Most people know that their actions on social media may prevent them from getting a job. What some don’t think about is that their digital life on sites like Twitter, Facebook, Instagram, and others may cost them a job they already have.
That’s what happened in the bizarre case of Philadelphia 76ers President of Basketball Operations Bryan Colangelo. The sports executive resigned from his position after a story on sports and pop culture site The Ringer suggested he was using “burner” Twitter accounts. Those accounts, which were not tied to his real name or information, were used to spread negative information about some 76er players, his predecessor, and to refute criticism of everything from Colangelo’s basketball decisions to his style of dress.
In a team investigation, the now-former executive’s wife admitted that she ran the accounts in question. Colangelo was found not to be using the Twitter accounts himself, but investigators concluded that he “was the source of sensitive, non-public, club-related information contained in certain posts to the Twitter accounts,” according to a statement from law firm Paul, Weiss, Rifkind, Wharton & Garrison LLP. ESPN reported the story.
Colangelo is not the first person to lose a job over a posting on social media. Only a few days before Colangelo lost his job, a Florida sheriff’s deputy was fired for offensive social media posts, according to reporting by WFTV 9. Also, a Connecticut school superintendent was fired in 2010 after he used Facebook to comment on personnel matters, NBC Connecticut reported. And of course, ABC recently canceled Roseanne after Roseanne Barr made racist and offensive comments on Twitter.
There are countless examples online of other people who lost their jobs due to their actions on Facebook, Twitter, and other platforms. Many of those were clear-cut cases like Colangelo’s, where his posts would impact his credibility with free agents and his team making it hard, if not impossible, to do his job. In other cases, though, people have been fired for social media gaffes that were not as clearly awful as the cases above.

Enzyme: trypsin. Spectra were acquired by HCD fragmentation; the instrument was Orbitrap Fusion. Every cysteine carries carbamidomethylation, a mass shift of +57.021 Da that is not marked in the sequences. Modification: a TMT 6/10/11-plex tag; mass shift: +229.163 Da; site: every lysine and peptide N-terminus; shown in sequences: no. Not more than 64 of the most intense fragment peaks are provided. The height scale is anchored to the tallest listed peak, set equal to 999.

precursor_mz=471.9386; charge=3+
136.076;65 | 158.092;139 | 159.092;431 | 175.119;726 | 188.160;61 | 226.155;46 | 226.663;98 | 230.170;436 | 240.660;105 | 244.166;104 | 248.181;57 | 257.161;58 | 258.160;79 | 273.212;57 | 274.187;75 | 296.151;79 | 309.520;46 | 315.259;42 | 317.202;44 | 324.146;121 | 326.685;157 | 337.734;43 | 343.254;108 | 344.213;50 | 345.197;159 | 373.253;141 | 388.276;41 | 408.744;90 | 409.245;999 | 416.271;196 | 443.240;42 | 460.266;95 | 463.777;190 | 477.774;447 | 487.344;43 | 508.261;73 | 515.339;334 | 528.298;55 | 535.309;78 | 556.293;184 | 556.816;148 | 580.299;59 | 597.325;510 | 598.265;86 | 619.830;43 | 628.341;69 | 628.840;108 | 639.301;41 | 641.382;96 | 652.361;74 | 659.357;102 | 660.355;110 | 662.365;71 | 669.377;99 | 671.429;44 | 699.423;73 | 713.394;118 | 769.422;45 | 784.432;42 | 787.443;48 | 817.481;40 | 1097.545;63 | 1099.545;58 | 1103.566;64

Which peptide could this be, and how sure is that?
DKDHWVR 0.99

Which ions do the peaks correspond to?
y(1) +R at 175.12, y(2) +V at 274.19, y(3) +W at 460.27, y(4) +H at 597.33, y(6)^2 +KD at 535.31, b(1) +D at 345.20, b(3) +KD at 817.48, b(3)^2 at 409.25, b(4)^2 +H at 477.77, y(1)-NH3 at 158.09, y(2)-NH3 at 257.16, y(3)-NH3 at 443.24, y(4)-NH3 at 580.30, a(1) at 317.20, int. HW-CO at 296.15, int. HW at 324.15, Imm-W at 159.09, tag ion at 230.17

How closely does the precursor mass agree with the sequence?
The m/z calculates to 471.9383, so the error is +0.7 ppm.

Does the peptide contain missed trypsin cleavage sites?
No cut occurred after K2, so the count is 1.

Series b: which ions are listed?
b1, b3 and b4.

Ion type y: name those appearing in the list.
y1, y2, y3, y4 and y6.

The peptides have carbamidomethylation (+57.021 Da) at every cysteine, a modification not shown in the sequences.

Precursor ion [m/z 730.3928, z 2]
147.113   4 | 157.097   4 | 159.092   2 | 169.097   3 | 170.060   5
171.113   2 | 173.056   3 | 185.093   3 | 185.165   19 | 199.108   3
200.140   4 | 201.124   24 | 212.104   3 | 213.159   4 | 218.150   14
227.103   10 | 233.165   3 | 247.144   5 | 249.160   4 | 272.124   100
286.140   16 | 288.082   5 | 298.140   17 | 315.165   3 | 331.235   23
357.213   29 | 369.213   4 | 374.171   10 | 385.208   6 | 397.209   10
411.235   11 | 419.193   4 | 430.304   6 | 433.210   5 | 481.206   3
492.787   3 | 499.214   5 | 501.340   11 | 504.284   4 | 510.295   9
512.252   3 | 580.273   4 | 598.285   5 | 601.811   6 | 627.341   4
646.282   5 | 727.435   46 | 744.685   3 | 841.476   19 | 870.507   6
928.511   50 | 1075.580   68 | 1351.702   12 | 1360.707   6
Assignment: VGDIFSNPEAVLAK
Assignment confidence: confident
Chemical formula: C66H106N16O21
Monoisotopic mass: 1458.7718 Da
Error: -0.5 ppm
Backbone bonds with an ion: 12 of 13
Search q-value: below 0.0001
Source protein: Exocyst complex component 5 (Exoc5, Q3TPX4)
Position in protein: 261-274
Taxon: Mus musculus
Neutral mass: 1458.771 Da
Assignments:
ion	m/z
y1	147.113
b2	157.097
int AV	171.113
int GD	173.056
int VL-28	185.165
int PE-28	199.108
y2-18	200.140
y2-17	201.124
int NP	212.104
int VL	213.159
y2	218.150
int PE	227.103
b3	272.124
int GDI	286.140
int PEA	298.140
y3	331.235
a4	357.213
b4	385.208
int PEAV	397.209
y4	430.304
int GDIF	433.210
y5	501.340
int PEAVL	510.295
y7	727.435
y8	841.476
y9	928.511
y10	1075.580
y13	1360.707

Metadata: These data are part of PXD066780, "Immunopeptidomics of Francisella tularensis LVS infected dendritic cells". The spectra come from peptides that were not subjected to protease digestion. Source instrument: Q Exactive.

What can you do?
The most important thing is remembering that social media is public. Even when you think you are sharing something privately, remember that anyone you share it with might share it themselves. Assume your boss, your co-workers, and your customers, clients, and other business associates are seeing everything you post.
It’s also important to know your company’s social media policy. Some have specific rules in the employee handbook and others have broad clauses where they can fire you for essentially any actions that embarrass the company.
In all cases, you want to be careful. An inside joke with your friends that isn’t as offensive as it seems can still get you in trouble as can pictures of you misbehaving. Avoid anything that might reflect poorly on you. That’s a very broad statement, but people’s standards differ as to what they find offensive, and your employer may see things differently than you do.
What should you do?
Remember that there’s a lot of grey area on social media. You can use your personal platform to share your views on anything — from whether Five Guys is overrated to your political and religious views.
Whether you should share all or any of those things is a personal decision — unless your employer specifically has rules about your social media presence. In theory, you can’t be fired because you hold certain views. In reality, most Americans who hold a “permanent” job are at-will employees who can be fired without any cause given.
That means that your boss might go online, see that you disagree with his or her strongly held beliefs on guns, abortion, kneeling during the national anthem, or any other hot-button issues and decide to fire you. That’s decidedly not fair, but it can happen — and you have to decide what your personal risk tolerance is before you post anything on any social media platform.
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